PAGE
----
A relatively uncommon symptom is pain after drinking alcohol, which happens in fewer than 1 in 10 people diagnosed. Areas of the body that contain lymphoma become painful within a few minutes of drinking even a small amount of alcohol. Although this symptom isn’t common, it is a strong sign of Hodgkin lymphoma.
Rarely, Hodgkin lymphoma starts in a body organ rather than a lymph node.
The main way to diagnose any type of lymphoma is to remove a swollen lymph node, or a sample of cells from it, and look at it under a microscope. This is done in a small operation called a biopsy, which is usually done under a local anaesthetic.
The sample is then sent to a specialised laboratory where doctors experienced in diagnosing lymphoma examine it. The lymph node cells are tested for particular proteins that are found on the surface of lymphoma cells.
It may take a while to have all the necessary tests done on your biopsy. The results help your doctor diagnose which type of lymphoma you have and then decide on the treatment it is most likely to respond to.
Once you have been diagnosed, you need other tests to find out which areas of your body the lymphoma is growing in - this is called 'staging'. You have blood tests and scans. Doctors do blood tests to:
- check your blood cell counts to look at your general health and make sure you’re not anaemic
- make sure your kidneys and liver are working well
- rule out infections that could flare up when you have treatment, such as hepatitis
- look for inflammation in your body, eg using a blood test called the erythrocyte sedimentation rate (ESR).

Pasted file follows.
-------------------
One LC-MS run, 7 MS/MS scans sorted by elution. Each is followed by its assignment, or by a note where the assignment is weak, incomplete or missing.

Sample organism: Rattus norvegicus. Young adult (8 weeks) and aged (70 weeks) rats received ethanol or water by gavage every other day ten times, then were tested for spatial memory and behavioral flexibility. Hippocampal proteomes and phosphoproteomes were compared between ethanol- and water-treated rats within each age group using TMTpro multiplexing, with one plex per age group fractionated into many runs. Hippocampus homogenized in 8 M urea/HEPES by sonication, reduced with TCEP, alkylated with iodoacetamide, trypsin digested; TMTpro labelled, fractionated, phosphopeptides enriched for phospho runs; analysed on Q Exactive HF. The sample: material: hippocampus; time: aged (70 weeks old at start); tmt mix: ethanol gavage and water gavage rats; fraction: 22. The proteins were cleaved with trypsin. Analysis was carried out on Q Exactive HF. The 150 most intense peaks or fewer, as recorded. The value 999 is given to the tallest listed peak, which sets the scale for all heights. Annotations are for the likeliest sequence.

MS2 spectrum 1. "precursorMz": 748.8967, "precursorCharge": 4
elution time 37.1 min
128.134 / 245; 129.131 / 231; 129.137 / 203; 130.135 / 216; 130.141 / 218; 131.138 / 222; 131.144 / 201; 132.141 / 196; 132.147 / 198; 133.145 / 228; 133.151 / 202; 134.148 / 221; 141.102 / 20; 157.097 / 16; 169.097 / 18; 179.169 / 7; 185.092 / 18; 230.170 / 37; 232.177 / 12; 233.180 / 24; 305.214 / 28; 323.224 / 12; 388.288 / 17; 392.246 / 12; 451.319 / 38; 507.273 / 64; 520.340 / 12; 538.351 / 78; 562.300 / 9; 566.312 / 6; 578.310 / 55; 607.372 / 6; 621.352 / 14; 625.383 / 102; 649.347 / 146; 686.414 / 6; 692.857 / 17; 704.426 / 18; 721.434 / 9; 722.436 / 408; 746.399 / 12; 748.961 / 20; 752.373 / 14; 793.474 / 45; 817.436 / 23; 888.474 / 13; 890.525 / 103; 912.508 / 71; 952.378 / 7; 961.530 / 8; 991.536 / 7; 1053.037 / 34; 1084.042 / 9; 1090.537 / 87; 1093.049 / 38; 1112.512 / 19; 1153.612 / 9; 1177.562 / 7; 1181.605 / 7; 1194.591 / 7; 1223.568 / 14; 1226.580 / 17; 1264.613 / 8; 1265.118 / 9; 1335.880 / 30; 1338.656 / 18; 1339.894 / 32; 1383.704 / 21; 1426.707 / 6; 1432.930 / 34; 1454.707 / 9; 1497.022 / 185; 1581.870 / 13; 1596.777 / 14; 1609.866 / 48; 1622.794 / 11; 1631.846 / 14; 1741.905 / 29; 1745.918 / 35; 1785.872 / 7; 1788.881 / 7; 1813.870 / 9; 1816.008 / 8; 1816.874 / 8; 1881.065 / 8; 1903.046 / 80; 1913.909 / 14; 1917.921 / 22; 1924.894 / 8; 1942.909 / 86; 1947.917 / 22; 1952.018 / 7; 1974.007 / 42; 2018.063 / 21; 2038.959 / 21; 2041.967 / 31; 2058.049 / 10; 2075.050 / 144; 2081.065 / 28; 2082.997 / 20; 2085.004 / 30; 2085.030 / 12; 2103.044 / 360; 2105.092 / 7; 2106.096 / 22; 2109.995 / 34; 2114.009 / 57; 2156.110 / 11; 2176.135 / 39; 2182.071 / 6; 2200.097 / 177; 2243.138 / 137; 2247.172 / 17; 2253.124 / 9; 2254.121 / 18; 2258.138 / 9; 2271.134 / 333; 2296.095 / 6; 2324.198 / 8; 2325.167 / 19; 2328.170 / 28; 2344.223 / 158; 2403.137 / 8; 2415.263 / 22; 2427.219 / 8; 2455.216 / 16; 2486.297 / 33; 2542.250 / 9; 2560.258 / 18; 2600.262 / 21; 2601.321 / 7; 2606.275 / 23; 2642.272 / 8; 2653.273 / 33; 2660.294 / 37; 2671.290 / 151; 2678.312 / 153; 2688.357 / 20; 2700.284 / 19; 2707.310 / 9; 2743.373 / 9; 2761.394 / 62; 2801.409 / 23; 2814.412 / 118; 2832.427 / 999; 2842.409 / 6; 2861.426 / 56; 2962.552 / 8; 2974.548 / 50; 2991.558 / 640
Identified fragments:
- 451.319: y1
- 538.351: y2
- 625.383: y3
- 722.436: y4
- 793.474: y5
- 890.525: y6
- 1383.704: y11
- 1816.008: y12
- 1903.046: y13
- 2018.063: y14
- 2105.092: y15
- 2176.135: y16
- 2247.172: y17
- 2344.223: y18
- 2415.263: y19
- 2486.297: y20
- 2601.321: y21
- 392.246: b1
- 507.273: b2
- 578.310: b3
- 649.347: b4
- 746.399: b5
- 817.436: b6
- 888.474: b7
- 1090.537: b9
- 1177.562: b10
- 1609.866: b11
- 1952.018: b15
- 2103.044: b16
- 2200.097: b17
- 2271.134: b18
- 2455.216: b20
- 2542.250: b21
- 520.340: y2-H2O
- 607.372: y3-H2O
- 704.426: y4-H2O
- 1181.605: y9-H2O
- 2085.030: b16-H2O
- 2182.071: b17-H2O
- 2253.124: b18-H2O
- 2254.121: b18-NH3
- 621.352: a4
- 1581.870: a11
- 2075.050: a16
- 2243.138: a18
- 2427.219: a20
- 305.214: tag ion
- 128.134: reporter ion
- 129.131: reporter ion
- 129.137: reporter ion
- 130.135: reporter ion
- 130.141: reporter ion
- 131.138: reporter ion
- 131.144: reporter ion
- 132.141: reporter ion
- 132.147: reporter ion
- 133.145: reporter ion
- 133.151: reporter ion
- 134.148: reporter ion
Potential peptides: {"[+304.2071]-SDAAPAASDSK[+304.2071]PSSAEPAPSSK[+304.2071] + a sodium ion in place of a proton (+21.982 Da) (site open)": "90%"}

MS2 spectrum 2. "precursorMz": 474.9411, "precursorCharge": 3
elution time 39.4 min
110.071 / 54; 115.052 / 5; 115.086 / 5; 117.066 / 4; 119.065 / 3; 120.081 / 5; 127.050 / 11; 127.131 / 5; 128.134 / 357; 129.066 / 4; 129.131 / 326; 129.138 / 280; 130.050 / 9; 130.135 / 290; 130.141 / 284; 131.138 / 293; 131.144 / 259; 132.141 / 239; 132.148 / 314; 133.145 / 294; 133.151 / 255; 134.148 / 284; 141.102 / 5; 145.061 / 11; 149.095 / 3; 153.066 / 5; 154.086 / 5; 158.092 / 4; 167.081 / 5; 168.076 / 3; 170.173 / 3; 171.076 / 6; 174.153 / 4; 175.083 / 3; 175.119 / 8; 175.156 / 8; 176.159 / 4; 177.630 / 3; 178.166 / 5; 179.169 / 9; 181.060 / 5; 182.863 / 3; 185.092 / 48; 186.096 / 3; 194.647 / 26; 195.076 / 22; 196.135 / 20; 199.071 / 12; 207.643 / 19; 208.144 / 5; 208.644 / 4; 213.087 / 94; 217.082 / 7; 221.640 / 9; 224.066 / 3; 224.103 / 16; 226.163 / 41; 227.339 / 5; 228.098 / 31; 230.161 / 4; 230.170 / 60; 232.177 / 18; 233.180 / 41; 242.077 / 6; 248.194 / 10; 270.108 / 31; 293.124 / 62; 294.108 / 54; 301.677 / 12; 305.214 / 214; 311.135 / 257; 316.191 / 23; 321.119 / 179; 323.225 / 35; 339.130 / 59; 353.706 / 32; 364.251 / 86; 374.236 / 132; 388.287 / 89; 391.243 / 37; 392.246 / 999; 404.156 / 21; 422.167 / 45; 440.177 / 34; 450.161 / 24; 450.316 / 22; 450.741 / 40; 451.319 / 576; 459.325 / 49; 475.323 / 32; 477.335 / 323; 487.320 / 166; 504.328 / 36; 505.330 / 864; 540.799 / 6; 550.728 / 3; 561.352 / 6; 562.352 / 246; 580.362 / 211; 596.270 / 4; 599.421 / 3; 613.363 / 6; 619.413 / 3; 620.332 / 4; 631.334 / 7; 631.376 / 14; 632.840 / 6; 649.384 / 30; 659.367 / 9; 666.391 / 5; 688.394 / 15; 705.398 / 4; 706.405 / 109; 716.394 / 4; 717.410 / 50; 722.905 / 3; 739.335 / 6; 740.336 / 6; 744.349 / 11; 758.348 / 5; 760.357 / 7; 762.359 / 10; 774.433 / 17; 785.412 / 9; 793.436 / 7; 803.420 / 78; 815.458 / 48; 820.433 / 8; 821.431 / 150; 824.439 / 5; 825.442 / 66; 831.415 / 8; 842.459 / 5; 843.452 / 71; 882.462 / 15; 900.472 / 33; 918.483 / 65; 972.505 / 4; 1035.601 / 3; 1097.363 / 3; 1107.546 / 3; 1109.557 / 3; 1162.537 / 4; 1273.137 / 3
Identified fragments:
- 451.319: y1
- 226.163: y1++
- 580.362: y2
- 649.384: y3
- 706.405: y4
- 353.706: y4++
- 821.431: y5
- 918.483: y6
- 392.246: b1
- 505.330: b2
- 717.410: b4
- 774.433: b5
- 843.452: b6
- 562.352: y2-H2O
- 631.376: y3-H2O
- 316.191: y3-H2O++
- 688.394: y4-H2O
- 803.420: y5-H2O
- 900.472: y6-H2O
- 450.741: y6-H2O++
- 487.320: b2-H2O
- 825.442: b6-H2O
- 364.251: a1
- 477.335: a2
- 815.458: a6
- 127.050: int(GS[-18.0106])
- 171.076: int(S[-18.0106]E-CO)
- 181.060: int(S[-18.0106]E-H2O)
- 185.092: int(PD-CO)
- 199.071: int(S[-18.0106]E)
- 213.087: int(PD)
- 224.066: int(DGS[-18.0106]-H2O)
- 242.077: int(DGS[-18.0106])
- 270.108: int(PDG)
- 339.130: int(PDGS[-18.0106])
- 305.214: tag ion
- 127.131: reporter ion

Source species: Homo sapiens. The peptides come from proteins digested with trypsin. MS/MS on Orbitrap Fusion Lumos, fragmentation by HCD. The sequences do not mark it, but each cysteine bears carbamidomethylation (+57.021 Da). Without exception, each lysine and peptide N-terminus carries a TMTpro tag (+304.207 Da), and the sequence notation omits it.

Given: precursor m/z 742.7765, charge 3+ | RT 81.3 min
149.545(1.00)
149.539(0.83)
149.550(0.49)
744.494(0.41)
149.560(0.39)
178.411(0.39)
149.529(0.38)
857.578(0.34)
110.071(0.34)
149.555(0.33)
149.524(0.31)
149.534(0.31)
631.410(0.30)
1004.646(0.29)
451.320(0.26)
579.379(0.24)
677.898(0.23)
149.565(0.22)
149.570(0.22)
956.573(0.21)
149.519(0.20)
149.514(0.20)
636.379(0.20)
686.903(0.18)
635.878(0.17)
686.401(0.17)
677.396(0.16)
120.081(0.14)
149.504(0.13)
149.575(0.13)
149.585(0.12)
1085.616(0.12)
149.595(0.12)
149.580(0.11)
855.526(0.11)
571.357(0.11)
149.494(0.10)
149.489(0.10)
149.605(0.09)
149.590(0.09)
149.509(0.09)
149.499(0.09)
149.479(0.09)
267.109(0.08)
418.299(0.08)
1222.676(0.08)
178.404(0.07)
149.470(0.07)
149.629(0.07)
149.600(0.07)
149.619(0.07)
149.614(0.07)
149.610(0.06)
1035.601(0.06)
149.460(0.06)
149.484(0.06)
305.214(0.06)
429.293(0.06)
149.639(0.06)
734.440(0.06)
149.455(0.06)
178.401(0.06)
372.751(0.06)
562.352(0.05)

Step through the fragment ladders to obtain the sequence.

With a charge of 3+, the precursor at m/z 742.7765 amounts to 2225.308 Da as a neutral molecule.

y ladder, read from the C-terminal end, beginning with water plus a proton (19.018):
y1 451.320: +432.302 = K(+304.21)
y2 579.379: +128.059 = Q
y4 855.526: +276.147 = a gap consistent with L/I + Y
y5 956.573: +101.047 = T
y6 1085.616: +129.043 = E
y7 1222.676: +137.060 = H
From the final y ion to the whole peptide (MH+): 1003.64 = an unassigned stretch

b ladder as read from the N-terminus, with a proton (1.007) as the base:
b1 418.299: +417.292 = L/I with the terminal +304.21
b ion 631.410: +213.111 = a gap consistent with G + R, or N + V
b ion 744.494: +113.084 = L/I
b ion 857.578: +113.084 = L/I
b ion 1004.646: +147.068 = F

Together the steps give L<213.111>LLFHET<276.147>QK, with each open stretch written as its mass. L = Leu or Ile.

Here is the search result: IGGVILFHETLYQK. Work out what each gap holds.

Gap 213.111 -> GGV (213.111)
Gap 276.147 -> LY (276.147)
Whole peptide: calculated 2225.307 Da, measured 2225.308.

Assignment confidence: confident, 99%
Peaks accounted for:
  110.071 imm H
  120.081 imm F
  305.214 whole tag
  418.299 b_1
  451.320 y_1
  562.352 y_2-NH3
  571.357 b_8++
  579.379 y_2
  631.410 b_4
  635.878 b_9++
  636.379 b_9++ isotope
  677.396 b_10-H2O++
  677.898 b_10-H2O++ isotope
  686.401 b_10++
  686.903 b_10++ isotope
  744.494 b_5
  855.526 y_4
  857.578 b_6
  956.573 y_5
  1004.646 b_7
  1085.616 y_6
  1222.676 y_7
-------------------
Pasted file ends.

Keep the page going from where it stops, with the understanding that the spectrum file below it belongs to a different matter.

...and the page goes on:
Most people have a PET scan and a CT scan. Some people, particularly children, may have an MRI scan instead of, or as well as, a PET/CT scans.
Rarely, you may also have a sample of your bone marrow cells taken (a bone marrow biopsy), to check if you have lymphoma cells in your bone marrow.
You usually have each of these tests done as an outpatient. It takes a few weeks to get all the results. Waiting for test results can be a worrying time, but it is important for your doctor to gather all of this information in order to plan the best treatment for you.
Classical Hodgkin lymphoma generally responds very well to treatment. The majority of people are cured, even if their lymphoma is advanced when it is diagnosed.
The outcome depends on the stage of your lymphoma when it is diagnosed and on other aspects of your lymphoma that doctors use to predict outcome. They have identified these aspects through many decades of research. Your doctor may refer to ‘risk factors’ or your 'International Prognostic Score (IPS)'. The IPS is sometimes called the Hasenclever score. These features may be taken into account when your doctor plans your treatment.
Your lymphoma specialist is the best person to talk to about the likely outcome of your treatment. They can’t give guarantees, but having access to all your test results and treatment plan means they are able to give you a more informed prognosis (outlook).
The exact treatment for classical Hodgkin lymphoma depends mainly on the stage of your disease. Stage 1 or 2 Hodgkin lymphoma is known as ‘early’ disease. Stage 3 or 4 is known as ‘advanced’ disease. Just over half of cases (55%) of all types of Hodgkin lymphoma are early stage at diagnosis.
In addition, your doctor takes into account:
- your age, general health and fitness
- your feelings about treatment and what may be important to you in the future, such as having children.
Sometimes your doctor takes into account your IPS or risk factors.